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    Re: Early methods of air navigation
    From: UNK
    Date: 2014 Nov 22, 06:16 -0000

    Fascinating stuff. I think Brown used a standard sextant with spirit level attachment to give AH/bubble?

    Don’t think he had the Booth bubble in 1919, did he? But he did have the “Baker navigation machine” which looks interesting, rolling continuous chart with pre-computed Altitudes?

    Curious that for his  1931 Tasman sea flight, Chichester had tried the Booth bubble sextant, found his navigation 700 miles out and reverted to a standard sextant and natural horizon altitudes. He claims to have invented his own “pre-computed   sun Alts” system. Would he have been aware of the already invented Baker machine?

    Any views Gary?

    Francis

     

    From: NavList@fer3.com [mailto:NavList@fer3.com] On Behalf Of Gary LaPook
    Sent: 21 November 2014 18:56
    To: francisupchurch---.com
    Subject: [NavList] Re: Early methods of air navigation

     

    This should answer your question, see attached.

     

    gl

     


    From: Fred Hebard <NoReply_Hebard@fer3.com>
    To: garylapook---.net
    Sent: Friday, November 21, 2014 9:21 AM
    Subject: [NavList] Early methods of air navigation

     

    The discussion of the Brown-Nassau CN Plotter brought to mind the following question. What methods did the early pioneers of trans-Atlantic flight use for navigation, such as Alcock and Brown?  Brown was the navigator on that flight.  They made landfall near their intended destination.  Running down a line of latitude would be a clear choice, but how measure the latitude?  They flew at low elevations, so perhaps using the actual horizon?  Dip scales as the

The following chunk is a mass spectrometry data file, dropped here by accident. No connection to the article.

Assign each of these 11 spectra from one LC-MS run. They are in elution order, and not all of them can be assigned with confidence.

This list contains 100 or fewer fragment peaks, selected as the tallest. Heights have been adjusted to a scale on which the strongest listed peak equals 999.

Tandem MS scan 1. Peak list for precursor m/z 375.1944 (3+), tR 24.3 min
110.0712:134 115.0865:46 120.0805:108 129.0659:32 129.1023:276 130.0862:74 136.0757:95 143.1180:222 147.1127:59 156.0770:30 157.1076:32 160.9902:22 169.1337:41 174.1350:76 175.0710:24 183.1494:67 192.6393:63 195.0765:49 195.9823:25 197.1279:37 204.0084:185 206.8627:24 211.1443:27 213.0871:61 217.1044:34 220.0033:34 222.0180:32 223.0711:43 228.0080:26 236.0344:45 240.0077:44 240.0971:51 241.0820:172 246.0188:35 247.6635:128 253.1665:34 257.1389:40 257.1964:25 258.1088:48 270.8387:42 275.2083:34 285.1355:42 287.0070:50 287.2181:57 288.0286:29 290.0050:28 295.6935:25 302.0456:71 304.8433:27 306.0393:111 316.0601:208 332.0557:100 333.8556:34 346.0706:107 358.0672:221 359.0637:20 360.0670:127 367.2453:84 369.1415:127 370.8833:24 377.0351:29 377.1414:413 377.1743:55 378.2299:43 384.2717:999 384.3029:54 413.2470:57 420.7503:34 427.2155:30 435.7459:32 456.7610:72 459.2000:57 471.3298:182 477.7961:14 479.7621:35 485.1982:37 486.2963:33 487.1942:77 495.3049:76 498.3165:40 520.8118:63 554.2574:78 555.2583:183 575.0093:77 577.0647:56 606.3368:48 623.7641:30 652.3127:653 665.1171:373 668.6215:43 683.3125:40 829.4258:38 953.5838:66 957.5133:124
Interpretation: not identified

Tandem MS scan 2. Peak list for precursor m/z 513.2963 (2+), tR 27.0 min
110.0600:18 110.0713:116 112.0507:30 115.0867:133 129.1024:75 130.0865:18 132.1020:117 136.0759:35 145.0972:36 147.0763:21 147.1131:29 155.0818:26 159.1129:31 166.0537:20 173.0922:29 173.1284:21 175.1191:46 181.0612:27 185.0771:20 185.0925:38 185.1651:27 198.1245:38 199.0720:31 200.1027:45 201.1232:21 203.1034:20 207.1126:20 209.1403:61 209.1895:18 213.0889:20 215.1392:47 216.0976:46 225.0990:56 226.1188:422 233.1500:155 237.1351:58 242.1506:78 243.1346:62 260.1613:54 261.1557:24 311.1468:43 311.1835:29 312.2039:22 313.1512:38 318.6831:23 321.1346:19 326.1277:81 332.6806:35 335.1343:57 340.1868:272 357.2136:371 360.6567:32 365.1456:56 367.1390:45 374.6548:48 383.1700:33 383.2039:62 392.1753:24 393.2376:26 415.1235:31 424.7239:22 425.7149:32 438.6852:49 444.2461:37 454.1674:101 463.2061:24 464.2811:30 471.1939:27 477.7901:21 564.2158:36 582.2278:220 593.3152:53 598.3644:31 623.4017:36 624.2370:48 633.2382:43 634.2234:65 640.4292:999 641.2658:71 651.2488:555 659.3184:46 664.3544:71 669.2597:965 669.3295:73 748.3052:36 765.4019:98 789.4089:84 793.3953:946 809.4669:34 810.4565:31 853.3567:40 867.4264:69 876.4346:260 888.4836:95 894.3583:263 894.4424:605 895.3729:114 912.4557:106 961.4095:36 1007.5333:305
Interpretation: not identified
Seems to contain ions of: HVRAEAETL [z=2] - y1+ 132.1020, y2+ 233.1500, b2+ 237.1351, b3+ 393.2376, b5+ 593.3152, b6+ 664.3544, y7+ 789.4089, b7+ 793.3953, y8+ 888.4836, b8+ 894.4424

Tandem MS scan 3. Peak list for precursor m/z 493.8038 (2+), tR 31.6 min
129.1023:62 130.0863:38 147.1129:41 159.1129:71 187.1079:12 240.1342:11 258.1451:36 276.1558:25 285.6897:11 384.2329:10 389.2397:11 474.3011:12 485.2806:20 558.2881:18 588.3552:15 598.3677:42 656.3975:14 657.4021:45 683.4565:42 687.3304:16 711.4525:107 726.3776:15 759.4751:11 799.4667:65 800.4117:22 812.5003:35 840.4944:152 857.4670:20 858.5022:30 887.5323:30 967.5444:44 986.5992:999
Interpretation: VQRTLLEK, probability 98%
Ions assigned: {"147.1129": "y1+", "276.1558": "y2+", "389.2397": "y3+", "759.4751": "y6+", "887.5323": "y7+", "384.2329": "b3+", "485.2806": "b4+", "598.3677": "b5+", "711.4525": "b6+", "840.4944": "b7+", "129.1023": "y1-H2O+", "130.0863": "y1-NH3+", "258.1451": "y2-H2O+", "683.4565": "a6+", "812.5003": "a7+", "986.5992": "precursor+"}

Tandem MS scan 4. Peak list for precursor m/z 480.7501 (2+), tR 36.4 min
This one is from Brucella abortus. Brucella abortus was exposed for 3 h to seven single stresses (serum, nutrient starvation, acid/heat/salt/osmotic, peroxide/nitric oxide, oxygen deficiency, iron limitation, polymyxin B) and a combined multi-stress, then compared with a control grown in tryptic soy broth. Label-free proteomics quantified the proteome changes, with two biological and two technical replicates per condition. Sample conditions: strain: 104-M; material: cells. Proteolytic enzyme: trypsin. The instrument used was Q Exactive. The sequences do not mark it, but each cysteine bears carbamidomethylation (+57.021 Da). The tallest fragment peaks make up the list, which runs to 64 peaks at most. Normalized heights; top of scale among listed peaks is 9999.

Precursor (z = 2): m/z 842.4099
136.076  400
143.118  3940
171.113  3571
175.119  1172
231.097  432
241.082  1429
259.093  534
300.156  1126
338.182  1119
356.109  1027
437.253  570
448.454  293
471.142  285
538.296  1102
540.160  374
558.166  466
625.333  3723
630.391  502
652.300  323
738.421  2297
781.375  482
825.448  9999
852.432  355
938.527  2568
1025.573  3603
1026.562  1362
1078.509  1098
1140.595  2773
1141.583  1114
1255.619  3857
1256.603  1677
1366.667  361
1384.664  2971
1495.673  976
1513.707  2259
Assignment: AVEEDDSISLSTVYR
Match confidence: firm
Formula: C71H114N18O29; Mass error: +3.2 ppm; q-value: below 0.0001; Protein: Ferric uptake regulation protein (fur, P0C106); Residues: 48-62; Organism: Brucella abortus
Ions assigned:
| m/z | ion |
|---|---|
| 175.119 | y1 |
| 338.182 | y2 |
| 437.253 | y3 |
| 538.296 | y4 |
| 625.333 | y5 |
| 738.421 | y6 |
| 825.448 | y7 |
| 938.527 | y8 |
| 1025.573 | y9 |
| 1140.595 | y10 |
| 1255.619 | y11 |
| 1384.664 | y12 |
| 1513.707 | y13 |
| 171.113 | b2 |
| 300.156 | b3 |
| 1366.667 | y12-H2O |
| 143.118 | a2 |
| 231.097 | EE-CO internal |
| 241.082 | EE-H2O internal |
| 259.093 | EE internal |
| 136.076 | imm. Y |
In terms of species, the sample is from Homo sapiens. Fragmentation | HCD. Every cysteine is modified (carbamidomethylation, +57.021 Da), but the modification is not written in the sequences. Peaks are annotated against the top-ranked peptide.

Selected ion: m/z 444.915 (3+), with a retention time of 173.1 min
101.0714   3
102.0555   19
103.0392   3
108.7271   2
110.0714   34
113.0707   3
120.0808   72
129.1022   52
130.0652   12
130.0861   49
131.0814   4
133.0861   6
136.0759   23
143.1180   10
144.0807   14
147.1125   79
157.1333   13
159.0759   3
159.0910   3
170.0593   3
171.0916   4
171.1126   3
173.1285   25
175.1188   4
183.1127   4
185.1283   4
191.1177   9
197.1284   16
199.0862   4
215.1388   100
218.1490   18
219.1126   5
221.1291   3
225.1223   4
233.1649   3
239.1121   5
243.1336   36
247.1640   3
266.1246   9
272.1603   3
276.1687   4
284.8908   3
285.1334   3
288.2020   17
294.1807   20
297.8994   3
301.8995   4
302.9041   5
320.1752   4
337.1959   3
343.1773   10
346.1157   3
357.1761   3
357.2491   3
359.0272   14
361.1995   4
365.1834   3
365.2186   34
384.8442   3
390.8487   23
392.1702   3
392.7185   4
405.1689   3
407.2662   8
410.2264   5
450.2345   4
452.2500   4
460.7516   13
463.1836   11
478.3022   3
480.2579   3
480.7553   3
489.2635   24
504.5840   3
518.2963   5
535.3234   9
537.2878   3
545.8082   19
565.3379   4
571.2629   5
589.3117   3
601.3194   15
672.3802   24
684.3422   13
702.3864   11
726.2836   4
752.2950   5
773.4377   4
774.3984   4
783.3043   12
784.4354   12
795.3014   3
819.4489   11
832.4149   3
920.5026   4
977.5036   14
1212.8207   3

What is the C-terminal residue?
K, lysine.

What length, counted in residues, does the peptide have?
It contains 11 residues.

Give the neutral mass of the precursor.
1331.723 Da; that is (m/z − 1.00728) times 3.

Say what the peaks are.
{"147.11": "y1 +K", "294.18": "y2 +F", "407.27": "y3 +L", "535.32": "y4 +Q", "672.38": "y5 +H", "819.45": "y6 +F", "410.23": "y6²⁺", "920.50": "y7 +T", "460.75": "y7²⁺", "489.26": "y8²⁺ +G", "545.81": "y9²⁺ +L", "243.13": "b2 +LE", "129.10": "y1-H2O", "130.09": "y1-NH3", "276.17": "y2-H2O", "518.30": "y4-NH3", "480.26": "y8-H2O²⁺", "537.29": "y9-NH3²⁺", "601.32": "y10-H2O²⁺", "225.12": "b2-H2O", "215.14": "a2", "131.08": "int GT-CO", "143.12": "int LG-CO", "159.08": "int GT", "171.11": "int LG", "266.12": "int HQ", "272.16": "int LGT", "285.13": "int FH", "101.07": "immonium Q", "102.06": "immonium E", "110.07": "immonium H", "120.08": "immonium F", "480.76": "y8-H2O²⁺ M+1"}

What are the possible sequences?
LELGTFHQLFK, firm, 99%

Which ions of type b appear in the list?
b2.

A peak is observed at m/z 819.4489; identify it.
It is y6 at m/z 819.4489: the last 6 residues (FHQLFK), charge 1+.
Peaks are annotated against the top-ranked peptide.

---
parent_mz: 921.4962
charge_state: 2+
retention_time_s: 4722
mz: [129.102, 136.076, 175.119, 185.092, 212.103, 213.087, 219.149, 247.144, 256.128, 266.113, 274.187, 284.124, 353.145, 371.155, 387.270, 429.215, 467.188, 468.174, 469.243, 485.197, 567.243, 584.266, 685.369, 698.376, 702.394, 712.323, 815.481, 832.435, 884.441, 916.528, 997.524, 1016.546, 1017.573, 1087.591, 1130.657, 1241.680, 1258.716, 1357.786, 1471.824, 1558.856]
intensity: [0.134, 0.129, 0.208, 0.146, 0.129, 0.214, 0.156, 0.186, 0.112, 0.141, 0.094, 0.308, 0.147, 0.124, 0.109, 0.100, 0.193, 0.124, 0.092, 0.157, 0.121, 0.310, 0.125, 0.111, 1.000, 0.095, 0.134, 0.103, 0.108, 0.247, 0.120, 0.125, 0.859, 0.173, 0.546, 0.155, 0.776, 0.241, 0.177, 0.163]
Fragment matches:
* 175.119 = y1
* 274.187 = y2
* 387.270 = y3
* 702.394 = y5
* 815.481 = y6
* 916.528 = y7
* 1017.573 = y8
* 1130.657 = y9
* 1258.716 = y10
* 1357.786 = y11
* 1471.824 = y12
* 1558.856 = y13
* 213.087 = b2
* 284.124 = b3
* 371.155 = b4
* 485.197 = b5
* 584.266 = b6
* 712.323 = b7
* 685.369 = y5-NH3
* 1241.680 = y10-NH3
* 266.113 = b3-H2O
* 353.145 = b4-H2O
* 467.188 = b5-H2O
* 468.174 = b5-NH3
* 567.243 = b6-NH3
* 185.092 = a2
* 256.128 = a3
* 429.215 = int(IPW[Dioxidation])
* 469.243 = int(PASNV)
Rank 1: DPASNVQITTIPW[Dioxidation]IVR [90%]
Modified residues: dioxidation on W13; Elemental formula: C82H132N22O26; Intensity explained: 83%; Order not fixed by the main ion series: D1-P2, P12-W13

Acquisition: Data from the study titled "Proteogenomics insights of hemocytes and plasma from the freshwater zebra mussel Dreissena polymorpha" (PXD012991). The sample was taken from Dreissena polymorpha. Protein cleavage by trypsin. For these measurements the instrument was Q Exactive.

square root of elevation.  The error for being 50 feet off in elevation is less than two minutes of arc at 200 feet.  In contrast, Admiral Coutinho installed levels on his Plath in 1919.  Had the British?  Then there is RDF, which was available in the U.S. by the Point Honda disaster.
     
    Those are some guesses.  What does the documentary evidence say?
     
    Thanks.
     
    Fred Hebard
    mbiew---.net
     
     
     

     

    Attached File:

    (img/129345.alcock & brown precision astrolabe_0001.jpg: Open and save)

    Attached File:

    (img/129345.alcock & brown precision astrolabe_0002.jpg: Open and save)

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